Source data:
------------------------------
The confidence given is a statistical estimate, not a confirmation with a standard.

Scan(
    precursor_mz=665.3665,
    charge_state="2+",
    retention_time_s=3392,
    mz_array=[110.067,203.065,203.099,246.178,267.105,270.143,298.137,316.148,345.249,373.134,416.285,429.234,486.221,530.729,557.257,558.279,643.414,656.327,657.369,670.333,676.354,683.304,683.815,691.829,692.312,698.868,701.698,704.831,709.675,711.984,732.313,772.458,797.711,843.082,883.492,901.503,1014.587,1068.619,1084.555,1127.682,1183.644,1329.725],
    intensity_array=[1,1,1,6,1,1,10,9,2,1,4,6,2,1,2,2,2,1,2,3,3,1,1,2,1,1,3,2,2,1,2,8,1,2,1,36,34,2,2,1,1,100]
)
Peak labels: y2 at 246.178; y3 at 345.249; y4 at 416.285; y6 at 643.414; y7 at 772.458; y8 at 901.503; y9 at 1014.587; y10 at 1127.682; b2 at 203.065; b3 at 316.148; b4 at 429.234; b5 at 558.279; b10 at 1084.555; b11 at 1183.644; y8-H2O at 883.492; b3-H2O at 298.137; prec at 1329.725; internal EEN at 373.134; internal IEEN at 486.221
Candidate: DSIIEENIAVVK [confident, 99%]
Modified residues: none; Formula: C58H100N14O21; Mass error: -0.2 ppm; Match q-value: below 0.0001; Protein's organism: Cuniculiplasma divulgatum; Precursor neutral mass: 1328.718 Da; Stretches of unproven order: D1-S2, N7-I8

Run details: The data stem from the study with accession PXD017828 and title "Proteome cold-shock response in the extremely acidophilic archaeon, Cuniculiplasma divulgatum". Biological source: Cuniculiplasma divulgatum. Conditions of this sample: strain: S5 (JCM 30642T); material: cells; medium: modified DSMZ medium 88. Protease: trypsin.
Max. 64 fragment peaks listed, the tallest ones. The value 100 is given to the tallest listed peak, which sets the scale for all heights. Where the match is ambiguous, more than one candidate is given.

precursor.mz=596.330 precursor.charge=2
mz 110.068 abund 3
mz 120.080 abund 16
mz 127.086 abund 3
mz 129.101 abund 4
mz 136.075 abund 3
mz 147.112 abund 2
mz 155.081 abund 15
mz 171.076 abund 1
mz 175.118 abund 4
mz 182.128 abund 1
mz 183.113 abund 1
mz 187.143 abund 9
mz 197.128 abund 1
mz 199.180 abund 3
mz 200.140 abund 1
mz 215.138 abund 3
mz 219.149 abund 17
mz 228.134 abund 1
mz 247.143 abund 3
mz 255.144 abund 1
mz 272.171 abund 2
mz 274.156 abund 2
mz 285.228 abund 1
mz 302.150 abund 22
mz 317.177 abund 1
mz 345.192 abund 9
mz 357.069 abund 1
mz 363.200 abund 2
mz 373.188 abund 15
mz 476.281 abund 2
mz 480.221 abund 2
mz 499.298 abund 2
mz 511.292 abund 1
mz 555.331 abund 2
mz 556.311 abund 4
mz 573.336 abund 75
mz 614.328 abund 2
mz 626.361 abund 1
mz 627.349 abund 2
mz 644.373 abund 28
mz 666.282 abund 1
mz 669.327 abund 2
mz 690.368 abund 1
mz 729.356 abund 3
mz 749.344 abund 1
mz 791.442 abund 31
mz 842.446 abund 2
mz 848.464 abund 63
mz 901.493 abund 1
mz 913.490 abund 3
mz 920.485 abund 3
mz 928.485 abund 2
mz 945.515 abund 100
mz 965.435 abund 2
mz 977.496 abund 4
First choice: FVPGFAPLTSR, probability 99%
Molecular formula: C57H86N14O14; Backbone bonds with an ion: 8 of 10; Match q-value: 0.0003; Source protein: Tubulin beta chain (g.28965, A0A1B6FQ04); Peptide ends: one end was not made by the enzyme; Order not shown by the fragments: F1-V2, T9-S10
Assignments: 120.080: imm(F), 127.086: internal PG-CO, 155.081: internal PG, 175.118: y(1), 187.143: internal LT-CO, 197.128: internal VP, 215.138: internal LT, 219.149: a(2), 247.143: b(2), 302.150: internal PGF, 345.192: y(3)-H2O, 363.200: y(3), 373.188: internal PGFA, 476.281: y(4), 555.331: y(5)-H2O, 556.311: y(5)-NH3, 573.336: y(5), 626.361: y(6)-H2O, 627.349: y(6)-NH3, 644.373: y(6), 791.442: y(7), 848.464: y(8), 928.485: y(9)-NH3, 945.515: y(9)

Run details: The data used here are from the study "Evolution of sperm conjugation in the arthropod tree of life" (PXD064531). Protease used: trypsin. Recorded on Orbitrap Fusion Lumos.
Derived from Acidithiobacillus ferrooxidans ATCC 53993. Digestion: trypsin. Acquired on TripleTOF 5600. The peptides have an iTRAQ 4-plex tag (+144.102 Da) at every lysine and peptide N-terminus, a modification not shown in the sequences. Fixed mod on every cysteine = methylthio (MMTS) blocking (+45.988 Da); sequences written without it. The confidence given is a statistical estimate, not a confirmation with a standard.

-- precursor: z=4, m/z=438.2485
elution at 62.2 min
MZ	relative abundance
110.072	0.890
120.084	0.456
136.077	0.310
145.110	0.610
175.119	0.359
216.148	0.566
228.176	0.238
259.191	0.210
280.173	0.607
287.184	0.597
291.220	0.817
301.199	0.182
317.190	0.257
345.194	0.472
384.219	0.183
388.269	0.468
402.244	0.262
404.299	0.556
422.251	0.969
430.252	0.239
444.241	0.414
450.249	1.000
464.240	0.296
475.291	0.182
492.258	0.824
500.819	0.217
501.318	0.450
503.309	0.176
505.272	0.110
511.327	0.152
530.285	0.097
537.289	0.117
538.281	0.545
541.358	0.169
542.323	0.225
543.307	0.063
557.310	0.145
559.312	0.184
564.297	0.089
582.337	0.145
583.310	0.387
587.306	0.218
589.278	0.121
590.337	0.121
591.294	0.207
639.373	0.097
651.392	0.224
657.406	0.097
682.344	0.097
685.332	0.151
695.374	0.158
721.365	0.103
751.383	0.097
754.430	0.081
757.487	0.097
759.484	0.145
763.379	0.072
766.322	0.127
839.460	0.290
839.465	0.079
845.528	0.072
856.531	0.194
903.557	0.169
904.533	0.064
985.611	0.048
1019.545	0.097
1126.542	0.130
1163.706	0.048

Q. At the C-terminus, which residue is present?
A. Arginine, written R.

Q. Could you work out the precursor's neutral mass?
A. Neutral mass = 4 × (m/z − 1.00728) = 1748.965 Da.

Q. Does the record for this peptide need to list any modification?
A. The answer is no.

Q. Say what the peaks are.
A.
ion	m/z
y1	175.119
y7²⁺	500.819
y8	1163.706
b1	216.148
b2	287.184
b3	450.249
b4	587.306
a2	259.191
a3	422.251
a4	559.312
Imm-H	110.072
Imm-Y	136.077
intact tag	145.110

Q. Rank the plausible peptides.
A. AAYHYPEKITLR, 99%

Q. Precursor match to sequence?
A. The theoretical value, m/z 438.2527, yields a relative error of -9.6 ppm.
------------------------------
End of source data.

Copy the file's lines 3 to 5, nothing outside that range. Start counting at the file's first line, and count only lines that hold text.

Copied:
    precursor_mz=665.3665,
    charge_state="2+",
    retention_time_s=3392,